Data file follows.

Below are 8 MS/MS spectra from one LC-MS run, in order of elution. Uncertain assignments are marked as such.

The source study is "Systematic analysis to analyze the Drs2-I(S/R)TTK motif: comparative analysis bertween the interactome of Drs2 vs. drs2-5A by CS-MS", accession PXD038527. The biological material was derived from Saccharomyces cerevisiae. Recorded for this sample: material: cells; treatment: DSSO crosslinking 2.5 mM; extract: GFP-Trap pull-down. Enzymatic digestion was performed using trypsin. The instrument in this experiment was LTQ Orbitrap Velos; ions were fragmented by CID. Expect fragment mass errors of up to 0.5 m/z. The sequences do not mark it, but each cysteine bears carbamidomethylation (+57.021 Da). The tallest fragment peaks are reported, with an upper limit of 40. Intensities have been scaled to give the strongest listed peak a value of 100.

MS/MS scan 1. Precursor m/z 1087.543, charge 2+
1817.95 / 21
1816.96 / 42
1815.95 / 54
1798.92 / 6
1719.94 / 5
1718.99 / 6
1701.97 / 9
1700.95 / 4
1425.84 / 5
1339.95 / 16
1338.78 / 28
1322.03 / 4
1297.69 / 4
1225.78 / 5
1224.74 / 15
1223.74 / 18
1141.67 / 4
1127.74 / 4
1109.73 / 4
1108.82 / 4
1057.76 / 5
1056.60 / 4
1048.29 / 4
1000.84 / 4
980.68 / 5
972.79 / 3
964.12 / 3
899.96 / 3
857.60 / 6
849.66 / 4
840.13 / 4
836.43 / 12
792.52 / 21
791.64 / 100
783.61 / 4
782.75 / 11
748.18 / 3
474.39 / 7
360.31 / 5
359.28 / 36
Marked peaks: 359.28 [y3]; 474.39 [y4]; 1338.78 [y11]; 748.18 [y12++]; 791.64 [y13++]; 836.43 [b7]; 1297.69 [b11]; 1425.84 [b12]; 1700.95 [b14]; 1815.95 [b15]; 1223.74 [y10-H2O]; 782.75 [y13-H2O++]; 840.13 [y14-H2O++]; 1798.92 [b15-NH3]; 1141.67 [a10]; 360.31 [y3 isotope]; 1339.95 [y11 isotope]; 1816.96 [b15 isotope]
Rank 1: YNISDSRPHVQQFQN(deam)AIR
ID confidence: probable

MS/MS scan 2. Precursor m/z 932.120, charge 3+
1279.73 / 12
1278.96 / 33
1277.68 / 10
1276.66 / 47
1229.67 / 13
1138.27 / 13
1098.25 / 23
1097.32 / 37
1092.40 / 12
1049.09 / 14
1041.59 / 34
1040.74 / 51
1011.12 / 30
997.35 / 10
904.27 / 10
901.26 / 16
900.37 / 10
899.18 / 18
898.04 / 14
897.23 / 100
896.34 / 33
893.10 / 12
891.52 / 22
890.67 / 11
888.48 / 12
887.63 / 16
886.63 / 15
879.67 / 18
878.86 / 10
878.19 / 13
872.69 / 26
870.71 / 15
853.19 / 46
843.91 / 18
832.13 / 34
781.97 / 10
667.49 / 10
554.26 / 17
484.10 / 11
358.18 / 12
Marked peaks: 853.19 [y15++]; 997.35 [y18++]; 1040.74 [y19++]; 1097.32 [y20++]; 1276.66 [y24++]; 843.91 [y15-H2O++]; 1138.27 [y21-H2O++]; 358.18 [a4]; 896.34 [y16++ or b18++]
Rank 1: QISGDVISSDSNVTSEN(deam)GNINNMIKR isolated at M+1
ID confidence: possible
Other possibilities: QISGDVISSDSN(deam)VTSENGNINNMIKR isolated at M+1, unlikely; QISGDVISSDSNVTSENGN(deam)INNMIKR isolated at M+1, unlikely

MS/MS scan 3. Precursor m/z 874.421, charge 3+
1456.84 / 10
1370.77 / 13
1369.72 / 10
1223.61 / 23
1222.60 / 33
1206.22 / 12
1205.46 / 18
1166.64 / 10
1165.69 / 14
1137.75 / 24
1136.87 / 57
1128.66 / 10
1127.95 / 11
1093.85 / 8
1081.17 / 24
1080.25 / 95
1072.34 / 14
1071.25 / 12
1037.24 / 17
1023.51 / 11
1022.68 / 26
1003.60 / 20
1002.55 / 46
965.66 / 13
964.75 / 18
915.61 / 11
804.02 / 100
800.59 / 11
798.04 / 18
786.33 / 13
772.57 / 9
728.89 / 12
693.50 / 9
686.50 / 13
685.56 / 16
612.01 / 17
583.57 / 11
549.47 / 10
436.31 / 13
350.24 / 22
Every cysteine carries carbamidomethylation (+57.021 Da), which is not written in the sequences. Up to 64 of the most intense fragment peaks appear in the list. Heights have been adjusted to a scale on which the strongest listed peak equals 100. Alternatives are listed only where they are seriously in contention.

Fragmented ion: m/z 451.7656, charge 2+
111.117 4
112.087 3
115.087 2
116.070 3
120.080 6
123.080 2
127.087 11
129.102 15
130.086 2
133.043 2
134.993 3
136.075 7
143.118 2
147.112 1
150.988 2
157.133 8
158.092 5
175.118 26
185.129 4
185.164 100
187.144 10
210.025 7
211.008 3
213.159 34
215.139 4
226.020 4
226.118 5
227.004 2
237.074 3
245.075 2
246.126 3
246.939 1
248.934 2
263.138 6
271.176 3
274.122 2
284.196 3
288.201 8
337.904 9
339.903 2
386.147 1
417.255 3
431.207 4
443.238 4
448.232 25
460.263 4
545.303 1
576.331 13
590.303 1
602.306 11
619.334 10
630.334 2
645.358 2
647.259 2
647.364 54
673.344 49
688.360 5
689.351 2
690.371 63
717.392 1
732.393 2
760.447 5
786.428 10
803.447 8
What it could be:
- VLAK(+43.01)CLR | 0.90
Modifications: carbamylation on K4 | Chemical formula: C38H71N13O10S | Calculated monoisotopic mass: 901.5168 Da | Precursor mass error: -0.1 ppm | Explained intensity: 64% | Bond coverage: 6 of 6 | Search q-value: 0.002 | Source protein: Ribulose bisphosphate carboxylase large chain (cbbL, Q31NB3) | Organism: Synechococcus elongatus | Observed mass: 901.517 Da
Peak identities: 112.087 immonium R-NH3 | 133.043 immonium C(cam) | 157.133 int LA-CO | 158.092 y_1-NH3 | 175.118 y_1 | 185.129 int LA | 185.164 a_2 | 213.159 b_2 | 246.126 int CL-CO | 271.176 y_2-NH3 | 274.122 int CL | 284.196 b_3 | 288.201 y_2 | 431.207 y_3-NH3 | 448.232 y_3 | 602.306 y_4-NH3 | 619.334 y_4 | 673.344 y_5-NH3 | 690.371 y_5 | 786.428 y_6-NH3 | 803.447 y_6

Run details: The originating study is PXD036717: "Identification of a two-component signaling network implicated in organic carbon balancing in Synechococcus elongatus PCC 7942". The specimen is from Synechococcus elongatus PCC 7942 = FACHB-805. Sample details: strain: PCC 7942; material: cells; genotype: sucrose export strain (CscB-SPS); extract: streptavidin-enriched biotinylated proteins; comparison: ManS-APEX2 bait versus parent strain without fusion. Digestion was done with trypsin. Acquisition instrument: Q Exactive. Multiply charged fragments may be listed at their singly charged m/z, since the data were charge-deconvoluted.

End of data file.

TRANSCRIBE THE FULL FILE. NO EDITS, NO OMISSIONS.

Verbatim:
Below are 8 MS/MS spectra from one LC-MS run, in order of elution. Uncertain assignments are marked as such.

The source study is "Systematic analysis to analyze the Drs2-I(S/R)TTK motif: comparative analysis bertween the interactome of Drs2 vs. drs2-5A by CS-MS", accession PXD038527. The biological material was derived from Saccharomyces cerevisiae. Recorded for this sample: material: cells; treatment: DSSO crosslinking 2.5 mM; extract: GFP-Trap pull-down. Enzymatic digestion was performed using trypsin. The instrument in this experiment was LTQ Orbitrap Velos; ions were fragmented by CID. Expect fragment mass errors of up to 0.5 m/z. The sequences do not mark it, but each cysteine bears carbamidomethylation (+57.021 Da). The tallest fragment peaks are reported, with an upper limit of 40. Intensities have been scaled to give the strongest listed peak a value of 100.

MS/MS scan 1. Precursor m/z 1087.543, charge 2+
1817.95 / 21
1816.96 / 42
1815.95 / 54
1798.92 / 6
1719.94 / 5
1718.99 / 6
1701.97 / 9
1700.95 / 4
1425.84 / 5
1339.95 / 16
1338.78 / 28
1322.03 / 4
1297.69 / 4
1225.78 / 5
1224.74 / 15
1223.74 / 18
1141.67 / 4
1127.74 / 4
1109.73 / 4
1108.82 / 4
1057.76 / 5
1056.60 / 4
1048.29 / 4
1000.84 / 4
980.68 / 5
972.79 / 3
964.12 / 3
899.96 / 3
857.60 / 6
849.66 / 4
840.13 / 4
836.43 / 12
792.52 / 21
791.64 / 100
783.61 / 4
782.75 / 11
748.18 / 3
474.39 / 7
360.31 / 5
359.28 / 36
Marked peaks: 359.28 [y3]; 474.39 [y4]; 1338.78 [y11]; 748.18 [y12++]; 791.64 [y13++]; 836.43 [b7]; 1297.69 [b11]; 1425.84 [b12]; 1700.95 [b14]; 1815.95 [b15]; 1223.74 [y10-H2O]; 782.75 [y13-H2O++]; 840.13 [y14-H2O++]; 1798.92 [b15-NH3]; 1141.67 [a10]; 360.31 [y3 isotope]; 1339.95 [y11 isotope]; 1816.96 [b15 isotope]
Rank 1: YNISDSRPHVQQFQN(deam)AIR
ID confidence: probable

MS/MS scan 2. Precursor m/z 932.120, charge 3+
1279.73 / 12
1278.96 / 33
1277.68 / 10
1276.66 / 47
1229.67 / 13
1138.27 / 13
1098.25 / 23
1097.32 / 37
1092.40 / 12
1049.09 / 14
1041.59 / 34
1040.74 / 51
1011.12 / 30
997.35 / 10
904.27 / 10
901.26 / 16
900.37 / 10
899.18 / 18
898.04 / 14
897.23 / 100
896.34 / 33
893.10 / 12
891.52 / 22
890.67 / 11
888.48 / 12
887.63 / 16
886.63 / 15
879.67 / 18
878.86 / 10
878.19 / 13
872.69 / 26
870.71 / 15
853.19 / 46
843.91 / 18
832.13 / 34
781.97 / 10
667.49 / 10
554.26 / 17
484.10 / 11
358.18 / 12
Marked peaks: 853.19 [y15++]; 997.35 [y18++]; 1040.74 [y19++]; 1097.32 [y20++]; 1276.66 [y24++]; 843.91 [y15-H2O++]; 1138.27 [y21-H2O++]; 358.18 [a4]; 896.34 [y16++ or b18++]
Rank 1: QISGDVISSDSNVTSEN(deam)GNINNMIKR isolated at M+1
ID confidence: possible
Other possibilities: QISGDVISSDSN(deam)VTSENGNINNMIKR isolated at M+1, unlikely; QISGDVISSDSNVTSENGN(deam)INNMIKR isolated at M+1, unlikely

MS/MS scan 3. Precursor m/z 874.421, charge 3+
1456.84 / 10
1370.77 / 13
1369.72 / 10
1223.61 / 23
1222.60 / 33
1206.22 / 12
1205.46 / 18
1166.64 / 10
1165.69 / 14
1137.75 / 24
1136.87 / 57
1128.66 / 10
1127.95 / 11
1093.85 / 8
1081.17 / 24
1080.25 / 95
1072.34 / 14
1071.25 / 12
1037.24 / 17
1023.51 / 11
1022.68 / 26
1003.60 / 20
1002.55 / 46
965.66 / 13
964.75 / 18
915.61 / 11
804.02 / 100
800.59 / 11
798.04 / 18
786.33 / 13
772.57 / 9
728.89 / 12
693.50 / 9
686.50 / 13
685.56 / 16
612.01 / 17
583.57 / 11
549.47 / 10
436.31 / 13
350.24 / 22
Every cysteine carries carbamidomethylation (+57.021 Da), which is not written in the sequences. Up to 64 of the most intense fragment peaks appear in the list. Heights have been adjusted to a scale on which the strongest listed peak equals 100. Alternatives are listed only where they are seriously in contention.

Fragmented ion: m/z 451.7656, charge 2+
111.117 4
112.087 3
115.087 2
116.070 3
120.080 6
123.080 2
127.087 11
129.102 15
130.086 2
133.043 2
134.993 3
136.075 7
143.118 2
147.112 1
150.988 2
157.133 8
158.092 5
175.118 26
185.129 4
185.164 100
187.144 10
210.025 7
211.008 3
213.159 34
215.139 4
226.020 4
226.118 5
227.004 2
237.074 3
245.075 2
246.126 3
246.939 1
248.934 2
263.138 6
271.176 3
274.122 2
284.196 3
288.201 8
337.904 9
339.903 2
386.147 1
417.255 3
431.207 4
443.238 4
448.232 25
460.263 4
545.303 1
576.331 13
590.303 1
602.306 11
619.334 10
630.334 2
645.358 2
647.259 2
647.364 54
673.344 49
688.360 5
689.351 2
690.371 63
717.392 1
732.393 2
760.447 5
786.428 10
803.447 8
What it could be:
- VLAK(+43.01)CLR | 0.90
Modifications: carbamylation on K4 | Chemical formula: C38H71N13O10S | Calculated monoisotopic mass: 901.5168 Da | Precursor mass error: -0.1 ppm | Explained intensity: 64% | Bond coverage: 6 of 6 | Search q-value: 0.002 | Source protein: Ribulose bisphosphate carboxylase large chain (cbbL, Q31NB3) | Organism: Synechococcus elongatus | Observed mass: 901.517 Da
Peak identities: 112.087 immonium R-NH3 | 133.043 immonium C(cam) | 157.133 int LA-CO | 158.092 y_1-NH3 | 175.118 y_1 | 185.129 int LA | 185.164 a_2 | 213.159 b_2 | 246.126 int CL-CO | 271.176 y_2-NH3 | 274.122 int CL | 284.196 b_3 | 288.201 y_2 | 431.207 y_3-NH3 | 448.232 y_3 | 602.306 y_4-NH3 | 619.334 y_4 | 673.344 y_5-NH3 | 690.371 y_5 | 786.428 y_6-NH3 | 803.447 y_6

Run details: The originating study is PXD036717: "Identification of a two-component signaling network implicated in organic carbon balancing in Synechococcus elongatus PCC 7942". The specimen is from Synechococcus elongatus PCC 7942 = FACHB-805. Sample details: strain: PCC 7942; material: cells; genotype: sucrose export strain (CscB-SPS); extract: streptavidin-enriched biotinylated proteins; comparison: ManS-APEX2 bait versus parent strain without fusion. Digestion was done with trypsin. Acquisition instrument: Q Exactive. Multiply charged fragments may be listed at their singly charged m/z, since the data were charge-deconvoluted.